World Cup 2019: The left-armer’s double-bluff against Rohit Sharma


ICC World Cup 2019: Bait him with an out-swinger and pin him down with the inswinger, it’s the time-tested strategy of left-handed seamers against Rohit Sharma.

Shared News|Updated: June 13, 2019 11:06:32 am
Rohit Sharma is hardly troubled by a left-arm seamer slanting the ball across him.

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The set-up ball: Full and wide, slanting across

* Rohit Sharma is hardly troubled by a left-arm seamer slanting the ball across him. He does have the tendency to stab at those, but he has neutered it but opening up his stance and moving slightly across so that he could cover the length. Hence, he has developed a better discretion outside to the off-stump. So he’s happy to leave those. Or if it’s full enough, he wouldn’t hesitate to drive. Even here, his front-foot doesn’t really go forward and the alignment, which Rohit is obsessed with, goes a little awry, disturbing the free swing of his bat. He’s clearly uncomfortable playing that way but ensures he doesn’t commit a folly.

* So bowlers, especially Trent Boult, sow a false sense of security in Rohit’s mind before they slip in the killer in-swinger. Boult generally goes wider and wider with his line and shorter with his length, conceding an impression that he’s forcing a loose stroke, or an edge. Rohit had this tendency to nick such deliveries—his back-foot hardly moved across — but he’s ironed out that flaw to an extent and looks fairly comfortable while dealing with the out-swinger or the one that holds it’s line. Mohammad Amir, another left-arm seamer who has troubled him, also resorts to a similar ploy before unleashing the killer ball.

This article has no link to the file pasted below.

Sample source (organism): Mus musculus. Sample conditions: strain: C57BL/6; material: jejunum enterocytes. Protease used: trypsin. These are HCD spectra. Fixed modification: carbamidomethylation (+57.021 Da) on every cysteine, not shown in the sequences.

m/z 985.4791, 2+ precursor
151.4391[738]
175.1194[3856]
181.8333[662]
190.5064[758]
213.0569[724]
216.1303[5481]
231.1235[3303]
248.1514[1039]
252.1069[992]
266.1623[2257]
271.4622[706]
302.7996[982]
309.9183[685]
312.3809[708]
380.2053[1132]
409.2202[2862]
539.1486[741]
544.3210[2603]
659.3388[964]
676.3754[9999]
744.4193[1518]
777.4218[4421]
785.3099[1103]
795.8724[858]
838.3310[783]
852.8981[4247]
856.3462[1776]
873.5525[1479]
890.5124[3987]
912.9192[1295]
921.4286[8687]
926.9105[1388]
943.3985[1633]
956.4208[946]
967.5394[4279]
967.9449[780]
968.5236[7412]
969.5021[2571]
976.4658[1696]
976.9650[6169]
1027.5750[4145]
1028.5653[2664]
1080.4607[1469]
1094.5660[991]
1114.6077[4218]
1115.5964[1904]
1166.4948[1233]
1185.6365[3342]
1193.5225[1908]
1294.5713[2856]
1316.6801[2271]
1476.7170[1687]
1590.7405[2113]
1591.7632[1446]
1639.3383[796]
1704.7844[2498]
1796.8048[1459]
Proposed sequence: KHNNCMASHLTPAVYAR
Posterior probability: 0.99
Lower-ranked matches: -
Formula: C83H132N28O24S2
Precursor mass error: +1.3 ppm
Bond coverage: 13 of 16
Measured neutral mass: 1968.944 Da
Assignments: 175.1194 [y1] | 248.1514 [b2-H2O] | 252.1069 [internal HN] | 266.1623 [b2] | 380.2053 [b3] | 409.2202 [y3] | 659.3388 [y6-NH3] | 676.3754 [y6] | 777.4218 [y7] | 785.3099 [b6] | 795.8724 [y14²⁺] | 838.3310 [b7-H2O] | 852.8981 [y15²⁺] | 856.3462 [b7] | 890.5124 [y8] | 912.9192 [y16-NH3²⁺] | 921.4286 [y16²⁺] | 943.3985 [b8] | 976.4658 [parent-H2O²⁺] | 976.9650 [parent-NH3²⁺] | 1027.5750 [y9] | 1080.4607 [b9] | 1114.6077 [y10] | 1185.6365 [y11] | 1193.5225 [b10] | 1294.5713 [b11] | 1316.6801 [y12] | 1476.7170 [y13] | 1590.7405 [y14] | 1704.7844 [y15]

The killer ball: Pitched on off-stump, bending back

* A left-armer’s backbender, especially if the bowler can swing the ball late, hassles most right-handed batsmen. Even more so for Rohit Sharma, who often ends up playing down the wrong line, to be bowled or lbw. The problem begins with the awareness that he has a problem against such deliveries. So he’s always waiting at the crease in anticipation of it, trusting his judgement to pick the ball early. Resultantly, he gets neither forward nor backward, and hence prone to getting caught at the crease when the ball is full. And the open stance means he tends to play the ball around the front pad, so a trifle late to get the bat down in time. It’s a fine tactic against medium pacers, but not against quicker bowlers like Amir and Boult, or Jason Behrendorff.

* It’s not that Rohit is unaware of this vulnerability, but he hasn’t chalked up an effective plan to neuter it. Hence, it begins weighing on his mind when facing them. For instance, against Boult in Hamilton, where the ball was hemming around too, he tried to counterattack by stepping out, backing away to cut or shuffling across to flick him. In the end, a sharp inswinger, to which he offered a half-prod, devoured him. A similar length by a right-hander, he would have just driven through mid-on, but it’s the left-handedness, and the angles one create, that destabilise him.